But there are few signs of any such pressures erupting in the near term. Meanwhile, bond yields are low and cash holdings loss-making in real terms. Alternative investments may offer enhanced returns and low correlations to equities, but may not suit all investors. So until the economic outlook changes, markets are taken over by euphoria, or systemic issues arise, it is not surprising that investors are not positioning for a turnaround yet.
It may not feel comfortable, and this is not a time for complacency. It is crucial to watch out for changing conditions, and to be ready to adjust risk allocations when that happens. At this stage, market conditions leave investors little choice but to be braver for just that little bit longer.
What question should we tackle next?
Email your suggestion email@example.com
Opinions expressed are as of Nov 2017 and may change as subsequent conditions vary.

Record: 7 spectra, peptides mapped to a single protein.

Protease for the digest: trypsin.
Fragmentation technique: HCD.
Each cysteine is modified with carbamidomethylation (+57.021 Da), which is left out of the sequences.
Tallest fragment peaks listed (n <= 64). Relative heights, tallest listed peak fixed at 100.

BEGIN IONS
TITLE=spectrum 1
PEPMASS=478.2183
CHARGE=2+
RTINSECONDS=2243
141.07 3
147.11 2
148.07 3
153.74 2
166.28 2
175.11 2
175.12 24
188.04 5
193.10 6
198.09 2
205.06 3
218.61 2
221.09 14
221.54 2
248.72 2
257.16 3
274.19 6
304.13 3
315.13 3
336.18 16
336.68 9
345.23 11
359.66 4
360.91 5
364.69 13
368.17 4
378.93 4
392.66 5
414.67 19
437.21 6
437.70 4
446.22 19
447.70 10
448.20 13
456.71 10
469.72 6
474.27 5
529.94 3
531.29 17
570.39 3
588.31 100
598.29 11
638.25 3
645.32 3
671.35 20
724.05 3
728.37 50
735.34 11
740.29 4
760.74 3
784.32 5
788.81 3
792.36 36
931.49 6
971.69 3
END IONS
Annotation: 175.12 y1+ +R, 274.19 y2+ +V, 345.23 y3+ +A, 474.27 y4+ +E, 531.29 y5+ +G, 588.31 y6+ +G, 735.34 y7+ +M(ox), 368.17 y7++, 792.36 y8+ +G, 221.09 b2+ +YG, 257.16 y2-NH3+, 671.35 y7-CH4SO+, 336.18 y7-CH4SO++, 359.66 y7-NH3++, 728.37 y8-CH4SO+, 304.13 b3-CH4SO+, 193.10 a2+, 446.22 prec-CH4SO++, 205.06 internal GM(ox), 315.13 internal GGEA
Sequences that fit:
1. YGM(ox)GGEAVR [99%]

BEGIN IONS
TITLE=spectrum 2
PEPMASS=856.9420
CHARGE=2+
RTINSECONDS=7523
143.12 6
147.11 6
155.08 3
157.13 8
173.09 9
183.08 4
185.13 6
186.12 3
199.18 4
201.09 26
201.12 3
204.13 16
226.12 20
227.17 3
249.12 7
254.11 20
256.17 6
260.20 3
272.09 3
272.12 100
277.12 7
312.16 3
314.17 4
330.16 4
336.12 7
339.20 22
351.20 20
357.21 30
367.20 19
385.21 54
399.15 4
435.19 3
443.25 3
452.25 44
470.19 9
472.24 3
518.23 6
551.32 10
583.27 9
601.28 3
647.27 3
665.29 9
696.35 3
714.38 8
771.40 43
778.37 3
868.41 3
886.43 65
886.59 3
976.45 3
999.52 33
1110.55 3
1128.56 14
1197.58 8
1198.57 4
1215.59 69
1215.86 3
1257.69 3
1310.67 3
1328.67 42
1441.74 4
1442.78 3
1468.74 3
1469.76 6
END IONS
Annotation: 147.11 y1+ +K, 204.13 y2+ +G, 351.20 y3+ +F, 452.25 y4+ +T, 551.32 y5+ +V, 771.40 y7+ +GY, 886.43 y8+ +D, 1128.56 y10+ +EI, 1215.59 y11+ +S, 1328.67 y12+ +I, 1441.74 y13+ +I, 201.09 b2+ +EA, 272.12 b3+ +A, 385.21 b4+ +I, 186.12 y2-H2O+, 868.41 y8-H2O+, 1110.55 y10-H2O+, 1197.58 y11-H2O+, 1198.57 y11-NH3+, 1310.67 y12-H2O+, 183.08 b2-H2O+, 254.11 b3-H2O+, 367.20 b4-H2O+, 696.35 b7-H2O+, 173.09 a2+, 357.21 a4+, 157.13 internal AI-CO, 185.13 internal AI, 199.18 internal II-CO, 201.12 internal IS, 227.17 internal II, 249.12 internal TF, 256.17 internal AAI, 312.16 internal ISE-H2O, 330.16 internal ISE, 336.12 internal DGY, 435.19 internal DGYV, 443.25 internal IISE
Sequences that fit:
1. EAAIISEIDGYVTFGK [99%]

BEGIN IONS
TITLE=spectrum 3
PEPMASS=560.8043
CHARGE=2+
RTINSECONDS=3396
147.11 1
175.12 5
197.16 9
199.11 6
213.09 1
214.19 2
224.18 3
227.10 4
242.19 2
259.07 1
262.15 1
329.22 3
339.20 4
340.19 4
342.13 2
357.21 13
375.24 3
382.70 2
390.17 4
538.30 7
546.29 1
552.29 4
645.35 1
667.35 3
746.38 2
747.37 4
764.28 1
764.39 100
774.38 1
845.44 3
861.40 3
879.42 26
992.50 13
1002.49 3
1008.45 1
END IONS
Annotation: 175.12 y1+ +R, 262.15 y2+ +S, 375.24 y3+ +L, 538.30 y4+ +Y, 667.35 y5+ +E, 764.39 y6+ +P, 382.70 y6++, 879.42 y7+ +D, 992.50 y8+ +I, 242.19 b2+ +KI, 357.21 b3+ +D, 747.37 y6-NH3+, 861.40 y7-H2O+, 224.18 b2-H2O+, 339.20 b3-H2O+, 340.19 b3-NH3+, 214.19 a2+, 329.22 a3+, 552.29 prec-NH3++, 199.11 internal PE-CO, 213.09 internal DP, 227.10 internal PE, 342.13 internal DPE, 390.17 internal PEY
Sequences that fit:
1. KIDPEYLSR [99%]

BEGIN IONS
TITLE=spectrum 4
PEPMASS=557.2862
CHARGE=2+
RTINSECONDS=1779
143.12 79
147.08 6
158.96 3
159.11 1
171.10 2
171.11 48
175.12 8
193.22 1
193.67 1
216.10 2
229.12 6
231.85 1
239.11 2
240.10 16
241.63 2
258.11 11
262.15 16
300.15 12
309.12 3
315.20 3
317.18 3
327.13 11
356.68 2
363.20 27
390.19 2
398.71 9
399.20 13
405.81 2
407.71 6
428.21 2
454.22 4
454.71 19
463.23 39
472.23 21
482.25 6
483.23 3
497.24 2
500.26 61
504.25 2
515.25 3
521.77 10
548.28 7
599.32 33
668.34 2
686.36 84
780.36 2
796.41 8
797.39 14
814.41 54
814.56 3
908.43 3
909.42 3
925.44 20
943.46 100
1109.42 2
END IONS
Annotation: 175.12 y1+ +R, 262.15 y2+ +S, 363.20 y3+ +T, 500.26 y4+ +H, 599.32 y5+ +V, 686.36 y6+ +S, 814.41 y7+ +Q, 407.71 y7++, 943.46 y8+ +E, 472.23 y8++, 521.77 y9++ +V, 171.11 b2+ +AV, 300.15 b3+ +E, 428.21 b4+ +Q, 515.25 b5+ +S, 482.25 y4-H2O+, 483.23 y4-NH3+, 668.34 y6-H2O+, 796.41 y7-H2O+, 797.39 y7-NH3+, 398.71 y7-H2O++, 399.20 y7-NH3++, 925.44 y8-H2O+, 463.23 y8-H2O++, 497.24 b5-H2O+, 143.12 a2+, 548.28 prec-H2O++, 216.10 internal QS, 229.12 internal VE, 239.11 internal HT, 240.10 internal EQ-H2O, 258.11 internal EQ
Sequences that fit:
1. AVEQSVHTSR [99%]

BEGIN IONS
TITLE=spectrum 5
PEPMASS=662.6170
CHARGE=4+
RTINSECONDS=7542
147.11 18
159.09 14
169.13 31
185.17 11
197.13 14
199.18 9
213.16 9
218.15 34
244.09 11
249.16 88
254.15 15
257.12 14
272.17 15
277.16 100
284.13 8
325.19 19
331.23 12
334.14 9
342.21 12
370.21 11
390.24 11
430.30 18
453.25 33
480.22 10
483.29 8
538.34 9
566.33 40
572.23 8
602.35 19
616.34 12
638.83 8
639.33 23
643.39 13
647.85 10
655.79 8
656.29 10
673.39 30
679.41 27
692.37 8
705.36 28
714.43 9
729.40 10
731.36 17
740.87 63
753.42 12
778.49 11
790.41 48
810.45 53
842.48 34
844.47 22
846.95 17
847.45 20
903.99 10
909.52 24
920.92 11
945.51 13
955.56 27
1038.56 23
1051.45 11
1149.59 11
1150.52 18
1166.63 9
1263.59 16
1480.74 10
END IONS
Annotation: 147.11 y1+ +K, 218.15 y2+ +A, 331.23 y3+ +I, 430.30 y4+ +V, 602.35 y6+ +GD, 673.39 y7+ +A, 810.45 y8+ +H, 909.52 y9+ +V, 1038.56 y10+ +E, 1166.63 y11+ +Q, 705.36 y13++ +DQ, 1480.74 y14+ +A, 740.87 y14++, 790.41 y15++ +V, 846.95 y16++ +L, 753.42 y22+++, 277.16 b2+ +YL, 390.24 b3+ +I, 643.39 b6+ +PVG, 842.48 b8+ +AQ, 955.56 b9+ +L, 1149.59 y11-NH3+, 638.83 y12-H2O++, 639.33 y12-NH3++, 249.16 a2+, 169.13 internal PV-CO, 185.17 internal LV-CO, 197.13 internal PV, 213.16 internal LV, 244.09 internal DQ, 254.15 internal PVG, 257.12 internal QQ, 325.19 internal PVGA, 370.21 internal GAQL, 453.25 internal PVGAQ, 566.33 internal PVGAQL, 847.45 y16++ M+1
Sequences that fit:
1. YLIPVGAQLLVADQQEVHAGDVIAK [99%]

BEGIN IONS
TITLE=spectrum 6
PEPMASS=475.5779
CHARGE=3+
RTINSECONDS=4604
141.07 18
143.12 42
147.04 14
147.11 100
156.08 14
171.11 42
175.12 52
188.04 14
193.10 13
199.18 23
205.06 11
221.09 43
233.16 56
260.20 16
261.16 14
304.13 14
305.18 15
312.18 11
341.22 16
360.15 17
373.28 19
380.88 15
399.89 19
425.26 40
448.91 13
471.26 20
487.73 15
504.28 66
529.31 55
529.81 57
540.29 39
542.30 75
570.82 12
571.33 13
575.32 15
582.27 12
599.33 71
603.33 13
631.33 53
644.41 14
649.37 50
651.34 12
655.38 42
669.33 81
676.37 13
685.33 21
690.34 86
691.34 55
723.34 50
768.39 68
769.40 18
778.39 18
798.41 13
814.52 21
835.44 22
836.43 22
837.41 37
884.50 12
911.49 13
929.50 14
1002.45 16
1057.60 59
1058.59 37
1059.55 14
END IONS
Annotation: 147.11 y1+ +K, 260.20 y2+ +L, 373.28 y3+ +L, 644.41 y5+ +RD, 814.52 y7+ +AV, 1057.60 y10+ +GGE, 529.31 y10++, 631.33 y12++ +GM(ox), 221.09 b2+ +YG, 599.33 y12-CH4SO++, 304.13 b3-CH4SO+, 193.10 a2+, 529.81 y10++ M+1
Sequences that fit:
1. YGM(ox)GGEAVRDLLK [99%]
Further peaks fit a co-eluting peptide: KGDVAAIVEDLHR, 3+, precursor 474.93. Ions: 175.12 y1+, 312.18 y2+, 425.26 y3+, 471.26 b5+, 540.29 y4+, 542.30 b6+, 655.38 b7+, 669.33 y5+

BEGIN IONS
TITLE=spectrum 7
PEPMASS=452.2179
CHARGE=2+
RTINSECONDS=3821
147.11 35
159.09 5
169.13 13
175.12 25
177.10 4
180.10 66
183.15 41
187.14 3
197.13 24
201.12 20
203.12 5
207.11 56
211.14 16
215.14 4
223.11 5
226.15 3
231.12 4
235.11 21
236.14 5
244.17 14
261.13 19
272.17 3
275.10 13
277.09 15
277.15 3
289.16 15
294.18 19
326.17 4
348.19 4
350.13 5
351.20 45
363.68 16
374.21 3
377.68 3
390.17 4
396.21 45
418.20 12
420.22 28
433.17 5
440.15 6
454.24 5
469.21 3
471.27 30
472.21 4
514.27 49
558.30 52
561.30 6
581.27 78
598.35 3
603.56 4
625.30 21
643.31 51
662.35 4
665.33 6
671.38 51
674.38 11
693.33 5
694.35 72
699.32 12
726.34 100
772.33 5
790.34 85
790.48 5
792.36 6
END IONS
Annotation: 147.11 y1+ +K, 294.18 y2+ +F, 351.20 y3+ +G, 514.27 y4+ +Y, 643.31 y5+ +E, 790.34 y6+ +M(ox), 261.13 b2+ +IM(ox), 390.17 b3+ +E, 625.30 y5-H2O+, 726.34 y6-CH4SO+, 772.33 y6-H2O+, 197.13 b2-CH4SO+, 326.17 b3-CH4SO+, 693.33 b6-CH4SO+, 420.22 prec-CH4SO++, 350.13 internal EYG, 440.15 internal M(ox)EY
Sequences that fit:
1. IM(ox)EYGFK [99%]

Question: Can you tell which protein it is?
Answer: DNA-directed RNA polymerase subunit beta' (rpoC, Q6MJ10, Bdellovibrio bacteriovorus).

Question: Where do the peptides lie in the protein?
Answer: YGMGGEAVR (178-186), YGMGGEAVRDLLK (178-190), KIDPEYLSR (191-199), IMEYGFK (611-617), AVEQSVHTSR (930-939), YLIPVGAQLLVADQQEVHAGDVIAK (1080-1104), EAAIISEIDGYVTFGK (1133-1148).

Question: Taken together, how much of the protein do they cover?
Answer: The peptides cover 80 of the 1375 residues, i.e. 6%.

This content is for investment professionals only and should not be relied on by private investors.This content is provided for information purposes only and is intended only for the person or entity to which it is sent. It must not be reproduced or circulated to any other party without prior permission of Fidelity.This content does not constitute a distribution, an offer or solicitation to engage the investment management services of Fidelity, or an offer to buy or sell or the solicitation of any offer to buy or sell any securities in any jurisdiction or country where such distribution or offer is not authorised or would be contrary to local laws or regulations. Fidelity makes no representations that the contents are appropriate for use in all locations or that the transactions or services discussed are available or appropriate for sale or use in all jurisdictions or countries or by all investors or counterparties. This communication is not directed at, and must not be acted on by persons inside the United States and is otherwise only directed at persons residing in jurisdictions where the relevant funds are authorised for distribution or where no such authorisation is required. Fidelity is not authorised to manage or distribute investment funds or products in, or to provide investment management or advisory services to persons resident in, mainland China. All persons and entities accessing the information do so on their own initiative and are responsible for compliance with applicable local laws and regulations and should consult their professional advisers.Reference in this content to specific securities should not be interpreted as a recommendation to buy or sell these securities, but is included for the purposes of illustration only. Investors should also note that the views expressed may no longer be current and may have already been acted upon by Fidelity. The research and analysis used in this content is gathered by Fidelity for its use as an investment manager and may have already been acted upon for its own purposes. This material was created by Fidelity International.Past performance is not a reliable indicator of future results.This content may contain materials from third-parties which are supplied by companies that are not affiliated with any Fidelity entity (Third-Party Content). Fidelity has not been involved in the preparation, adoption or editing of such third-party materials and does not explicitly or implicitly endorse or approve such content. Fidelity International refers to the group of companies which form the global investment management organisation that provides products and services in designated jurisdictions outside of North America Fidelity, Fidelity International, the Fidelity International logo and F symbol are trademarks of FIL Limited. Fidelity only offers information on products and services and does not provide investment advice personal recommendations based on individual circumstances.Issued in Europe: Issued by FIL Investments International (FCA registered number 122170) a firm authorised and regulated by the Financial Conduct Authority, FIL (Luxembourg) S.A., authorised and supervised by the CSSF (Commission de Surveillance du Secteur Financier) and FIL Investment Switzerland AG, authorised and supervised by the Swiss Financial Market Supervisory Authority FINMA. For German wholesale clients issued by FIL Investment Services GmbH, Kastanienhöhe 1, 61476 Kronberg im Taunus. For German institutional clients issued by FIL Investments International – Niederlassung Frankfurt on behalf of FIL Pension Management, Oakhill House, 130 Tonbridge Road, Hildenborough, Tonbridge, Kent TN11 9DZ.In Hong Kong, this content is issued by FIL Investment Management (Hong Kong) Limited and it has not been reviewed by the Securities and Future Commission. FIL Investment Management (Singapore) Limited (Co. Reg. No: 199006300E) is the legal representative of Fidelity International in Singapore. FIL Asset Management (Korea) Limited is the legal representative of Fidelity International in Korea. In Taiwan, independently operated by FIL Securities (Taiwan ) Limited, 11F, 68 Zhongxiao East Road., Section 5, Xinyi Dist., Taipei City, Taiwan 11065, R.O.C. Customer Service Number: 0800-00-9911#2